Rather than profusely apologising for what had happened, focusing everyone’s attention to the fact that she was not at the farm as this tragedy unfolded, and that as NCOP Chair she spends most of her time in scenic Cape Town, trying to have laws passed for our benefit, the response was much rather that “Modise's situation was being politicised and used to attack the ANC and discredit its policies on land reform." Anyone who believes that Modise’s farm neglect and resultant animal cruelty has anything to do with land reform, her race and/or gender needs to have their head checked. That argument does not deserve to be dignified with a response; it emanates from a fringe group that looks for any reason to spew racist diatribe, by no means representative of the average South African demographic. But Modise’s spokesperson jumped right at it, because it is easier to rile up emotions rather than deal with the issue.
Jumping back through time, at about the time preceding our last elections, a document called the National Development Plan caused a significant buzz. Everyone, including the opposition party, hailed its wonder. It would prove to be the silver bullet that would deal with inequality, poor education, poverty, unemployment and turn South Africa into the African dream. But it seemed the partners of the tripartite alliance were not consulted on this document because by the time we got to just before manifesto launches, “the left’s” voices were finally heard.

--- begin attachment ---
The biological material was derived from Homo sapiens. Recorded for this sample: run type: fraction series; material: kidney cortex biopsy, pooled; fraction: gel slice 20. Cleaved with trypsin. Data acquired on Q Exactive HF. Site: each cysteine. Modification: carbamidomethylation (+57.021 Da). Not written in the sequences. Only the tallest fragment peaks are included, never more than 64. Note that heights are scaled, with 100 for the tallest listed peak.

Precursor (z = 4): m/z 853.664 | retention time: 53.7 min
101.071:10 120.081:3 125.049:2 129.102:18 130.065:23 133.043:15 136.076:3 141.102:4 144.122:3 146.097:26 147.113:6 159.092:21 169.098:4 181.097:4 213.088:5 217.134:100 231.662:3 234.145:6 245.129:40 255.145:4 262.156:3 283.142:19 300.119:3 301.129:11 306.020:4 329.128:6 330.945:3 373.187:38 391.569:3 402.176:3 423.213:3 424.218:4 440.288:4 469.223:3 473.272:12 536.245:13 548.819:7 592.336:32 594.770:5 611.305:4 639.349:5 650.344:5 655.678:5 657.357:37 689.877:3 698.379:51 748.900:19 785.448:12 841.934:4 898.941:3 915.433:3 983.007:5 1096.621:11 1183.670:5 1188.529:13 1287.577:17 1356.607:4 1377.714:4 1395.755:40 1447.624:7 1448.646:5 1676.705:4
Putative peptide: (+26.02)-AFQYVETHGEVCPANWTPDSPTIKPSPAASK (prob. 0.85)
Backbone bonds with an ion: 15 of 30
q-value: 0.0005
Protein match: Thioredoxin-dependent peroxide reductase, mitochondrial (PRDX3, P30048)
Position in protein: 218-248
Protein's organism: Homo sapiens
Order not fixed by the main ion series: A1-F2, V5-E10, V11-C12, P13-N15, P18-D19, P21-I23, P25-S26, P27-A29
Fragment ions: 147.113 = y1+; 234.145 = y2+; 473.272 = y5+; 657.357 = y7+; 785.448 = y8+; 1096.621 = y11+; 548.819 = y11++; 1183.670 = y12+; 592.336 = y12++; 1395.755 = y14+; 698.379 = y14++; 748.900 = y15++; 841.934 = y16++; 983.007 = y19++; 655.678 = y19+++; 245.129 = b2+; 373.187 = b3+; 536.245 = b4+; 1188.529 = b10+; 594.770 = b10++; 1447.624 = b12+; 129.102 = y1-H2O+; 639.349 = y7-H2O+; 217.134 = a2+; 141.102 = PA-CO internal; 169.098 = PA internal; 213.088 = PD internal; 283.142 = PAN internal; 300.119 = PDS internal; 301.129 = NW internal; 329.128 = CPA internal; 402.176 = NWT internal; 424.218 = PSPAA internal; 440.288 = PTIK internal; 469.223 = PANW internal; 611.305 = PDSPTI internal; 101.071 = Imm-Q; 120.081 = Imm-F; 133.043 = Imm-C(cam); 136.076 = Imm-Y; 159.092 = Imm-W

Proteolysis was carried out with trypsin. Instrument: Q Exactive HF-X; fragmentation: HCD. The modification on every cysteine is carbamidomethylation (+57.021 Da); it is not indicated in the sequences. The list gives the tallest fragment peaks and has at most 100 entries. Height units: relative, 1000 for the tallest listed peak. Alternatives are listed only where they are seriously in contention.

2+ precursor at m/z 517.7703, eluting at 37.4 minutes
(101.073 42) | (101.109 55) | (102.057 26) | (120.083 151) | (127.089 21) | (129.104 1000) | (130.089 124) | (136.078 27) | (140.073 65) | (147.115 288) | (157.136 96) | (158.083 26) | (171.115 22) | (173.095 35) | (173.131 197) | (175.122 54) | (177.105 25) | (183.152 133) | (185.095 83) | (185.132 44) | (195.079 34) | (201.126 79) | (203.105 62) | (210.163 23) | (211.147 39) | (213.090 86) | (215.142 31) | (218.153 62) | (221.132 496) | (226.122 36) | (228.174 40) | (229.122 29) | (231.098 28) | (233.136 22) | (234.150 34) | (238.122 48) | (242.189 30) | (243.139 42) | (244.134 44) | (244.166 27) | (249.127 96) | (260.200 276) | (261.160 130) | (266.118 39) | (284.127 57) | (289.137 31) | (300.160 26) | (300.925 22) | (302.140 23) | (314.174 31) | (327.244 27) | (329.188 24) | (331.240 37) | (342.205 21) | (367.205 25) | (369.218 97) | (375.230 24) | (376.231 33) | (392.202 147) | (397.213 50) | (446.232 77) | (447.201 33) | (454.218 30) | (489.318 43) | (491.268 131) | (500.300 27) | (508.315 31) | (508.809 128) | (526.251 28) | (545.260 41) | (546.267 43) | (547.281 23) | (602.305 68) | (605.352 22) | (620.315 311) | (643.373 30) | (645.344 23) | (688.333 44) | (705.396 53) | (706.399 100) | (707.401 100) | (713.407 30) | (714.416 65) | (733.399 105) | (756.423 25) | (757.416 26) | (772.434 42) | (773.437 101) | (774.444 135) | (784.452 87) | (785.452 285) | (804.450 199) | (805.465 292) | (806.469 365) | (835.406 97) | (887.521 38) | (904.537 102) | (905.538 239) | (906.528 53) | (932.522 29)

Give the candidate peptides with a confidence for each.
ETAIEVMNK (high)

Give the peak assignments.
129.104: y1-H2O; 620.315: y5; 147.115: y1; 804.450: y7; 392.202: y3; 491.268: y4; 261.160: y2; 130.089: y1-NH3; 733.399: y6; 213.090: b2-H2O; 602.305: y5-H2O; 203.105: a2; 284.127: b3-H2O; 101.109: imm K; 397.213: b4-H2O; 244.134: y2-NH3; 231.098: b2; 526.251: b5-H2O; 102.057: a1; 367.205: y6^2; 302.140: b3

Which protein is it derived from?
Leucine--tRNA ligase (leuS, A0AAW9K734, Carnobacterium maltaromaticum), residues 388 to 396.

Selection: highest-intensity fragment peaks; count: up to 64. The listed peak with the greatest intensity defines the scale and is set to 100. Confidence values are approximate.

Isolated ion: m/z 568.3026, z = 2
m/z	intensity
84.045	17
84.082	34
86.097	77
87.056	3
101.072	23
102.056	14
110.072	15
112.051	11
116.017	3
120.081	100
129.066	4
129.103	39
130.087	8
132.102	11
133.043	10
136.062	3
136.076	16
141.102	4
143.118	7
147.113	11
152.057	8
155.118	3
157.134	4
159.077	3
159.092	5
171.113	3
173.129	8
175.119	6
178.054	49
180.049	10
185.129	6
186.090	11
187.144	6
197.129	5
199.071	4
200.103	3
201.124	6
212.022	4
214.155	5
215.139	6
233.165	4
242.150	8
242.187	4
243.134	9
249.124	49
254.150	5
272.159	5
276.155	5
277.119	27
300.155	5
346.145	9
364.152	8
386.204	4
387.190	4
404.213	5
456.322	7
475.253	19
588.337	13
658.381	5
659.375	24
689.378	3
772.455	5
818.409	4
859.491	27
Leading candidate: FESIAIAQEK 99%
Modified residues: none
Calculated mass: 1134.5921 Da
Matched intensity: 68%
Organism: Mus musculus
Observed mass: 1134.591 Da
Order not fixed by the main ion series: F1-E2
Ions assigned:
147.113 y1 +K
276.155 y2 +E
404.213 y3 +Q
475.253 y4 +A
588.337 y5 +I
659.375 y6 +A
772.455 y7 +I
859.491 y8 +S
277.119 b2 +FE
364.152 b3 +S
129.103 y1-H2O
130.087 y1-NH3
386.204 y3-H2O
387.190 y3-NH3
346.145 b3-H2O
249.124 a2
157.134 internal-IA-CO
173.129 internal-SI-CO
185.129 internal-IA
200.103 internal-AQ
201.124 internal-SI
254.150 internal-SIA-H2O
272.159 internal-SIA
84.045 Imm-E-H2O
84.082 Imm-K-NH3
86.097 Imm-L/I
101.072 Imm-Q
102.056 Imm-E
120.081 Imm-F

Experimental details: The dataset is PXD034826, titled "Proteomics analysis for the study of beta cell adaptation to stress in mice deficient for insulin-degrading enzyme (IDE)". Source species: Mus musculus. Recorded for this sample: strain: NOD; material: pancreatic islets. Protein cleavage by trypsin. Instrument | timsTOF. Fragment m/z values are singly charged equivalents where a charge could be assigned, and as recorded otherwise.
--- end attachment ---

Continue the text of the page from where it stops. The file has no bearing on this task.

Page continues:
Our president, when the occasion moves him, gets really concerned with the state of affairs in our country. He then tends to fire first, only to be subsequently informed that he needs to rethink, or actually consult. His proposed re-introduction of school inspectors has been shelved, with inspection being reserved for MECs, DDGs and all other important acronyms within the Basic Education environment.
Before the “Just do it!” tagline defined a shoe manufacturer, the shoe they produced defined the company. They delivered on the product; it was real, satisfying the want and need of their global client base. With our political leaders, it seems that much has been done the other way around. Messages are given, lengthy phrases from Marxist literature get referenced, particularly when our Minister of Higher Education has taken offence to one or the other event, and we tend to be treated to a lot of broad promises, songs and dances at political rallies.
It is about time that we as a nation started looking past the slogans and at the quality of the metaphorical shoe, assuming that shoe exists at all. Is the shoe worth your taxes, are the shoe manufacturers doing what is expected of them and what have they done beyond throwing really fancy slogans your way? Slogans that tell us what a great job has been done over the last two decades are tough to swallow when you have mass evictions on the coldest Highveld, winter nights in Zandspruit, the locus of one of Johannesburg’s largest sprawling informal settlements. When workers become the frontline chess pieces in union turf wars, we need a response that actually deals with their labour struggles in a way that does not bankrupt them for half a year and damage the economy.
We, as citizens, really need to evaluate, perhaps measure party political performance with their conduct in Parliament on issues and the implementation of policy through the executive. We need to go back and look at their manifesto promises and see how these measure up.
That is when we as citizens move beyond red-overall arguments and our fixation with very flawed individuals. That is when we would like our politicians to sell us policy rather than loyalty. That is when our votes will have greater meaning. DM